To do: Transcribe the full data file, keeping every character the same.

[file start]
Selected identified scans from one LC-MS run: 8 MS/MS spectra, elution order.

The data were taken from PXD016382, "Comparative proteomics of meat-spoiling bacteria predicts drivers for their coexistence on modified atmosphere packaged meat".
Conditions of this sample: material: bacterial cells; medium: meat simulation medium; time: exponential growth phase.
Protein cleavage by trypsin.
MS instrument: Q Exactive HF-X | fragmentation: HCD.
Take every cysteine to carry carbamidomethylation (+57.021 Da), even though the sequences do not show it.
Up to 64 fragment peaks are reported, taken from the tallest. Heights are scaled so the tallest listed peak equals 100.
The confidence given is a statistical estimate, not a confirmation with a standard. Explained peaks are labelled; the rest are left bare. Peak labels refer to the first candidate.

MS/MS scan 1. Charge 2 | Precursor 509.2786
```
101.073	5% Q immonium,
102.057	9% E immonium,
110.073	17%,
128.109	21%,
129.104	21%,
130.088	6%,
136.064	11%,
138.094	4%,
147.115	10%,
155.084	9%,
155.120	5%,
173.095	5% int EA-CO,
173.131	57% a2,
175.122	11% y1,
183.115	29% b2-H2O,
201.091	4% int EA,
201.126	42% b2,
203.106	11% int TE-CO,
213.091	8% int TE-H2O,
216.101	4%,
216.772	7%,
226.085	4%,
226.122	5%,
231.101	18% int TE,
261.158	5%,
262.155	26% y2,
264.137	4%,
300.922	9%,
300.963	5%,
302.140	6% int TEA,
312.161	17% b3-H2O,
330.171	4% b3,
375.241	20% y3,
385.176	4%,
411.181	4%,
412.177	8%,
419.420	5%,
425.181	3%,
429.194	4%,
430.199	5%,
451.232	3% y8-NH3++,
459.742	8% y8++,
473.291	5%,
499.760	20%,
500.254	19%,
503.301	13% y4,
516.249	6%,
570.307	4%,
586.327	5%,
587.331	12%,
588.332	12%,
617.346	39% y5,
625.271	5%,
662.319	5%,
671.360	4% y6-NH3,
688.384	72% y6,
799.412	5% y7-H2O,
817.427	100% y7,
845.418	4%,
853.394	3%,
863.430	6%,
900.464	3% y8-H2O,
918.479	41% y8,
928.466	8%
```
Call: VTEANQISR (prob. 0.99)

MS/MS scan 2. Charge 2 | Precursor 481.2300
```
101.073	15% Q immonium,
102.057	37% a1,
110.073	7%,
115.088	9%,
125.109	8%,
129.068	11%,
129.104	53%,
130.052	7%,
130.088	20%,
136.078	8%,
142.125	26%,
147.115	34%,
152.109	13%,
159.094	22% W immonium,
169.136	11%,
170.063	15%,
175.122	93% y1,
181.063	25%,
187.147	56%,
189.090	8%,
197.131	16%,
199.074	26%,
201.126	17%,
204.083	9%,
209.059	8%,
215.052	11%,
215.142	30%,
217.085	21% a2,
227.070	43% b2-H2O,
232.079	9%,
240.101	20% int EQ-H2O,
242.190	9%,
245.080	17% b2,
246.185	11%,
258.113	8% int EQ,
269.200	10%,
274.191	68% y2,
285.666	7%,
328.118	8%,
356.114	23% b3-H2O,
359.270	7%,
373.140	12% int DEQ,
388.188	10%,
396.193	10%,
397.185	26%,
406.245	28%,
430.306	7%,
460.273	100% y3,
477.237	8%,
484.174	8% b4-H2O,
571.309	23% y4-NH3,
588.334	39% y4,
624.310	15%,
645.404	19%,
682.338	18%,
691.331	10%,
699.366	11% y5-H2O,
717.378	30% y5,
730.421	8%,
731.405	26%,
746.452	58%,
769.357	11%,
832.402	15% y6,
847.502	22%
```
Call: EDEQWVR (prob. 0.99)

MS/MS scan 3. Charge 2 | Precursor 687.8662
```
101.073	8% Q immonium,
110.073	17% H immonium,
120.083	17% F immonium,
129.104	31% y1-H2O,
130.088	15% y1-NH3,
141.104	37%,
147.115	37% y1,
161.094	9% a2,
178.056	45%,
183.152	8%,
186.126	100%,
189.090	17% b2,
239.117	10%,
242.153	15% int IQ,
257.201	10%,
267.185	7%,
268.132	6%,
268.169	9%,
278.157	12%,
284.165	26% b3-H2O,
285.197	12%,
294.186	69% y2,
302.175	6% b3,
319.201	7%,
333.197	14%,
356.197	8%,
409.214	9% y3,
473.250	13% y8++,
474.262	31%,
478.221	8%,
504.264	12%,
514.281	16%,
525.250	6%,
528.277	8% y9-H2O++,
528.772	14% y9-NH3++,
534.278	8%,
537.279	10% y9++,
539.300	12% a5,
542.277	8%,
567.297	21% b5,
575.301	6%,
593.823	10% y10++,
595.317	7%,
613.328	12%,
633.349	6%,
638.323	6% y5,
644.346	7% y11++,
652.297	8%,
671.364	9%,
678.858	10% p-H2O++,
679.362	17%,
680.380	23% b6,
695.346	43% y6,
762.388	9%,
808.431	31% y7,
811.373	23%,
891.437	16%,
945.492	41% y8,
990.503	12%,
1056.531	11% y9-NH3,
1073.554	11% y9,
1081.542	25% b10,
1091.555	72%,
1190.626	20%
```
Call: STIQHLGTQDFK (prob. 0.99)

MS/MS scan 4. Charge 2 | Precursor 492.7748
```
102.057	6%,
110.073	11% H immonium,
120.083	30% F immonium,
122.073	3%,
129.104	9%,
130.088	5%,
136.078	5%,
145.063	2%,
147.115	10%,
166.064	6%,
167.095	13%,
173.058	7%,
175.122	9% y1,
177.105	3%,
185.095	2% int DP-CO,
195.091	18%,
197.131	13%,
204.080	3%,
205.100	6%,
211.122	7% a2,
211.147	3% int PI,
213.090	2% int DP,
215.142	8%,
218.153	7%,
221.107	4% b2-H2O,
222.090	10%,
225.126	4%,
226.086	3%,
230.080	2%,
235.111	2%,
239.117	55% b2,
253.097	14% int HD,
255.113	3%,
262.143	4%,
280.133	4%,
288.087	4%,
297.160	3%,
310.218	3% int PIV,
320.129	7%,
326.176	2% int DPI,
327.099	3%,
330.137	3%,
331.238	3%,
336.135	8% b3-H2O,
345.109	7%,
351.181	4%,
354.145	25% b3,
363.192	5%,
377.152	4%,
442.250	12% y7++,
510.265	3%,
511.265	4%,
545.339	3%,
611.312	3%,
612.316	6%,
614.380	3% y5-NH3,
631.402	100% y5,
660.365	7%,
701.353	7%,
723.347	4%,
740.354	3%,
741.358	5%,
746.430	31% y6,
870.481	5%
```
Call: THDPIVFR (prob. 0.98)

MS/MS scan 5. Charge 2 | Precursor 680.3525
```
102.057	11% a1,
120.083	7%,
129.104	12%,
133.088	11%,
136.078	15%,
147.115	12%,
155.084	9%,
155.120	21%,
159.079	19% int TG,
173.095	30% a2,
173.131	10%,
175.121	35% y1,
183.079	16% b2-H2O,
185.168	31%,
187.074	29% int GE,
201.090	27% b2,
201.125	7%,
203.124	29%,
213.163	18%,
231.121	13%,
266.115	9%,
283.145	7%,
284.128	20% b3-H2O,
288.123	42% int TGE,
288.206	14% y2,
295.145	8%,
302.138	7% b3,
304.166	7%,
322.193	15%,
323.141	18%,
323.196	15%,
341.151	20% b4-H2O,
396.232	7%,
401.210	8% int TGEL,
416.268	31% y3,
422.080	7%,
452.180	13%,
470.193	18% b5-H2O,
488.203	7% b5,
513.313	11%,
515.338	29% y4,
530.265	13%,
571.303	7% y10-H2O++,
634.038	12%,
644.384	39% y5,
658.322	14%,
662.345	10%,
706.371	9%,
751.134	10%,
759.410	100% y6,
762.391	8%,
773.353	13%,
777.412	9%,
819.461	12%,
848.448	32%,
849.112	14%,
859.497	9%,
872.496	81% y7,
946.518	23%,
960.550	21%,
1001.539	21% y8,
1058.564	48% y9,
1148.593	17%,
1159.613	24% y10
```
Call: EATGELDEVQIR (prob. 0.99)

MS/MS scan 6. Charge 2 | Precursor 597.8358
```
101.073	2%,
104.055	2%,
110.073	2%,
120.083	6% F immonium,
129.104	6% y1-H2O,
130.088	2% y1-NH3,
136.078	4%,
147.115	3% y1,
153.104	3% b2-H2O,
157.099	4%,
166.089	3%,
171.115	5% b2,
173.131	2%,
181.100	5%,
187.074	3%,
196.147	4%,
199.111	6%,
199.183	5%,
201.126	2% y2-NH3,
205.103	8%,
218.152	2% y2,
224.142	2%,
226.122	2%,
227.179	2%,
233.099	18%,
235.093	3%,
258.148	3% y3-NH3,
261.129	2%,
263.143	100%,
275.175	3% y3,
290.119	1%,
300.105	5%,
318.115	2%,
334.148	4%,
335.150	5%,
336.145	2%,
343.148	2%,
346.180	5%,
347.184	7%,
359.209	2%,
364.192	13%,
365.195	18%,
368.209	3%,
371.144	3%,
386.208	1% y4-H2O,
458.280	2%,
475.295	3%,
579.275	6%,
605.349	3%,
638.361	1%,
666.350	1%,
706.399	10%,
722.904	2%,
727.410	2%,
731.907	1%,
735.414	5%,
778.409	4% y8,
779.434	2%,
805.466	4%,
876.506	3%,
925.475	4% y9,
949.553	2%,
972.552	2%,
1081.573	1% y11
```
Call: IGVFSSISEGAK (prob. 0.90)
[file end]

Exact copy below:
Selected identified scans from one LC-MS run: 8 MS/MS spectra, elution order.

The data were taken from PXD016382, "Comparative proteomics of meat-spoiling bacteria predicts drivers for their coexistence on modified atmosphere packaged meat".
Conditions of this sample: material: bacterial cells; medium: meat simulation medium; time: exponential growth phase.
Protein cleavage by trypsin.
MS instrument: Q Exactive HF-X | fragmentation: HCD.
Take every cysteine to carry carbamidomethylation (+57.021 Da), even though the sequences do not show it.
Up to 64 fragment peaks are reported, taken from the tallest. Heights are scaled so the tallest listed peak equals 100.
The confidence given is a statistical estimate, not a confirmation with a standard. Explained peaks are labelled; the rest are left bare. Peak labels refer to the first candidate.

MS/MS scan 1. Charge 2 | Precursor 509.2786
```
101.073	5% Q immonium,
102.057	9% E immonium,
110.073	17%,
128.109	21%,
129.104	21%,
130.088	6%,
136.064	11%,
138.094	4%,
147.115	10%,
155.084	9%,
155.120	5%,
173.095	5% int EA-CO,
173.131	57% a2,
175.122	11% y1,
183.115	29% b2-H2O,
201.091	4% int EA,
201.126	42% b2,
203.106	11% int TE-CO,
213.091	8% int TE-H2O,
216.101	4%,
216.772	7%,
226.085	4%,
226.122	5%,
231.101	18% int TE,
261.158	5%,
262.155	26% y2,
264.137	4%,
300.922	9%,
300.963	5%,
302.140	6% int TEA,
312.161	17% b3-H2O,
330.171	4% b3,
375.241	20% y3,
385.176	4%,
411.181	4%,
412.177	8%,
419.420	5%,
425.181	3%,
429.194	4%,
430.199	5%,
451.232	3% y8-NH3++,
459.742	8% y8++,
473.291	5%,
499.760	20%,
500.254	19%,
503.301	13% y4,
516.249	6%,
570.307	4%,
586.327	5%,
587.331	12%,
588.332	12%,
617.346	39% y5,
625.271	5%,
662.319	5%,
671.360	4% y6-NH3,
688.384	72% y6,
799.412	5% y7-H2O,
817.427	100% y7,
845.418	4%,
853.394	3%,
863.430	6%,
900.464	3% y8-H2O,
918.479	41% y8,
928.466	8%
```
Call: VTEANQISR (prob. 0.99)

MS/MS scan 2. Charge 2 | Precursor 481.2300
```
101.073	15% Q immonium,
102.057	37% a1,
110.073	7%,
115.088	9%,
125.109	8%,
129.068	11%,
129.104	53%,
130.052	7%,
130.088	20%,
136.078	8%,
142.125	26%,
147.115	34%,
152.109	13%,
159.094	22% W immonium,
169.136	11%,
170.063	15%,
175.122	93% y1,
181.063	25%,
187.147	56%,
189.090	8%,
197.131	16%,
199.074	26%,
201.126	17%,
204.083	9%,
209.059	8%,
215.052	11%,
215.142	30%,
217.085	21% a2,
227.070	43% b2-H2O,
232.079	9%,
240.101	20% int EQ-H2O,
242.190	9%,
245.080	17% b2,
246.185	11%,
258.113	8% int EQ,
269.200	10%,
274.191	68% y2,
285.666	7%,
328.118	8%,
356.114	23% b3-H2O,
359.270	7%,
373.140	12% int DEQ,
388.188	10%,
396.193	10%,
397.185	26%,
406.245	28%,
430.306	7%,
460.273	100% y3,
477.237	8%,
484.174	8% b4-H2O,
571.309	23% y4-NH3,
588.334	39% y4,
624.310	15%,
645.404	19%,
682.338	18%,
691.331	10%,
699.366	11% y5-H2O,
717.378	30% y5,
730.421	8%,
731.405	26%,
746.452	58%,
769.357	11%,
832.402	15% y6,
847.502	22%
```
Call: EDEQWVR (prob. 0.99)

MS/MS scan 3. Charge 2 | Precursor 687.8662
```
101.073	8% Q immonium,
110.073	17% H immonium,
120.083	17% F immonium,
129.104	31% y1-H2O,
130.088	15% y1-NH3,
141.104	37%,
147.115	37% y1,
161.094	9% a2,
178.056	45%,
183.152	8%,
186.126	100%,
189.090	17% b2,
239.117	10%,
242.153	15% int IQ,
257.201	10%,
267.185	7%,
268.132	6%,
268.169	9%,
278.157	12%,
284.165	26% b3-H2O,
285.197	12%,
294.186	69% y2,
302.175	6% b3,
319.201	7%,
333.197	14%,
356.197	8%,
409.214	9% y3,
473.250	13% y8++,
474.262	31%,
478.221	8%,
504.264	12%,
514.281	16%,
525.250	6%,
528.277	8% y9-H2O++,
528.772	14% y9-NH3++,
534.278	8%,
537.279	10% y9++,
539.300	12% a5,
542.277	8%,
567.297	21% b5,
575.301	6%,
593.823	10% y10++,
595.317	7%,
613.328	12%,
633.349	6%,
638.323	6% y5,
644.346	7% y11++,
652.297	8%,
671.364	9%,
678.858	10% p-H2O++,
679.362	17%,
680.380	23% b6,
695.346	43% y6,
762.388	9%,
808.431	31% y7,
811.373	23%,
891.437	16%,
945.492	41% y8,
990.503	12%,
1056.531	11% y9-NH3,
1073.554	11% y9,
1081.542	25% b10,
1091.555	72%,
1190.626	20%
```
Call: STIQHLGTQDFK (prob. 0.99)

MS/MS scan 4. Charge 2 | Precursor 492.7748
```
102.057	6%,
110.073	11% H immonium,
120.083	30% F immonium,
122.073	3%,
129.104	9%,
130.088	5%,
136.078	5%,
145.063	2%,
147.115	10%,
166.064	6%,
167.095	13%,
173.058	7%,
175.122	9% y1,
177.105	3%,
185.095	2% int DP-CO,
195.091	18%,
197.131	13%,
204.080	3%,
205.100	6%,
211.122	7% a2,
211.147	3% int PI,
213.090	2% int DP,
215.142	8%,
218.153	7%,
221.107	4% b2-H2O,
222.090	10%,
225.126	4%,
226.086	3%,
230.080	2%,
235.111	2%,
239.117	55% b2,
253.097	14% int HD,
255.113	3%,
262.143	4%,
280.133	4%,
288.087	4%,
297.160	3%,
310.218	3% int PIV,
320.129	7%,
326.176	2% int DPI,
327.099	3%,
330.137	3%,
331.238	3%,
336.135	8% b3-H2O,
345.109	7%,
351.181	4%,
354.145	25% b3,
363.192	5%,
377.152	4%,
442.250	12% y7++,
510.265	3%,
511.265	4%,
545.339	3%,
611.312	3%,
612.316	6%,
614.380	3% y5-NH3,
631.402	100% y5,
660.365	7%,
701.353	7%,
723.347	4%,
740.354	3%,
741.358	5%,
746.430	31% y6,
870.481	5%
```
Call: THDPIVFR (prob. 0.98)

MS/MS scan 5. Charge 2 | Precursor 680.3525
```
102.057	11% a1,
120.083	7%,
129.104	12%,
133.088	11%,
136.078	15%,
147.115	12%,
155.084	9%,
155.120	21%,
159.079	19% int TG,
173.095	30% a2,
173.131	10%,
175.121	35% y1,
183.079	16% b2-H2O,
185.168	31%,
187.074	29% int GE,
201.090	27% b2,
201.125	7%,
203.124	29%,
213.163	18%,
231.121	13%,
266.115	9%,
283.145	7%,
284.128	20% b3-H2O,
288.123	42% int TGE,
288.206	14% y2,
295.145	8%,
302.138	7% b3,
304.166	7%,
322.193	15%,
323.141	18%,
323.196	15%,
341.151	20% b4-H2O,
396.232	7%,
401.210	8% int TGEL,
416.268	31% y3,
422.080	7%,
452.180	13%,
470.193	18% b5-H2O,
488.203	7% b5,
513.313	11%,
515.338	29% y4,
530.265	13%,
571.303	7% y10-H2O++,
634.038	12%,
644.384	39% y5,
658.322	14%,
662.345	10%,
706.371	9%,
751.134	10%,
759.410	100% y6,
762.391	8%,
773.353	13%,
777.412	9%,
819.461	12%,
848.448	32%,
849.112	14%,
859.497	9%,
872.496	81% y7,
946.518	23%,
960.550	21%,
1001.539	21% y8,
1058.564	48% y9,
1148.593	17%,
1159.613	24% y10
```
Call: EATGELDEVQIR (prob. 0.99)

MS/MS scan 6. Charge 2 | Precursor 597.8358
```
101.073	2%,
104.055	2%,
110.073	2%,
120.083	6% F immonium,
129.104	6% y1-H2O,
130.088	2% y1-NH3,
136.078	4%,
147.115	3% y1,
153.104	3% b2-H2O,
157.099	4%,
166.089	3%,
171.115	5% b2,
173.131	2%,
181.100	5%,
187.074	3%,
196.147	4%,
199.111	6%,
199.183	5%,
201.126	2% y2-NH3,
205.103	8%,
218.152	2% y2,
224.142	2%,
226.122	2%,
227.179	2%,
233.099	18%,
235.093	3%,
258.148	3% y3-NH3,
261.129	2%,
263.143	100%,
275.175	3% y3,
290.119	1%,
300.105	5%,
318.115	2%,
334.148	4%,
335.150	5%,
336.145	2%,
343.148	2%,
346.180	5%,
347.184	7%,
359.209	2%,
364.192	13%,
365.195	18%,
368.209	3%,
371.144	3%,
386.208	1% y4-H2O,
458.280	2%,
475.295	3%,
579.275	6%,
605.349	3%,
638.361	1%,
666.350	1%,
706.399	10%,
722.904	2%,
727.410	2%,
731.907	1%,
735.414	5%,
778.409	4% y8,
779.434	2%,
805.466	4%,
876.506	3%,
925.475	4% y9,
949.553	2%,
972.552	2%,
1081.573	1% y11
```
Call: IGVFSSISEGAK (prob. 0.90)